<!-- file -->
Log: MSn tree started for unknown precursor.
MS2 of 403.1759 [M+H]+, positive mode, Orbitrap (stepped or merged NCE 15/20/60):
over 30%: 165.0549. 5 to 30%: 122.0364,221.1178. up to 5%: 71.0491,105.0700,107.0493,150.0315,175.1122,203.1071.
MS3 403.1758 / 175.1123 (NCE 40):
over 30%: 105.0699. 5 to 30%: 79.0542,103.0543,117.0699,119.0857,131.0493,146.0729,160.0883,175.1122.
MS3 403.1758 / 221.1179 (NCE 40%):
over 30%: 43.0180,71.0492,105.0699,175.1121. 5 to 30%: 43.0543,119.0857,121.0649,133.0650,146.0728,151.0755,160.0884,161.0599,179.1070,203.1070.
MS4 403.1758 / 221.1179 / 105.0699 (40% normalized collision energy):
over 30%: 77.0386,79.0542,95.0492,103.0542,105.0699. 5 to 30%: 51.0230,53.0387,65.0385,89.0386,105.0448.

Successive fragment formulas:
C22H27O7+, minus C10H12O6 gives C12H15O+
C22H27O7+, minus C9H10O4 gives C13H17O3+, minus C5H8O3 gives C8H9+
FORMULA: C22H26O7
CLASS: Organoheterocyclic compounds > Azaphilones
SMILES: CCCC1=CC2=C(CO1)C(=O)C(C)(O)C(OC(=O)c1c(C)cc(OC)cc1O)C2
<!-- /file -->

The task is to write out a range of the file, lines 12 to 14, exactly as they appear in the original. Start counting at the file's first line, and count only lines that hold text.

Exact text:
C22H27O7+, minus C9H10O4 gives C13H17O3+, minus C5H8O3 gives C8H9+
FORMULA: C22H26O7
CLASS: Organoheterocyclic compounds > Azaphilones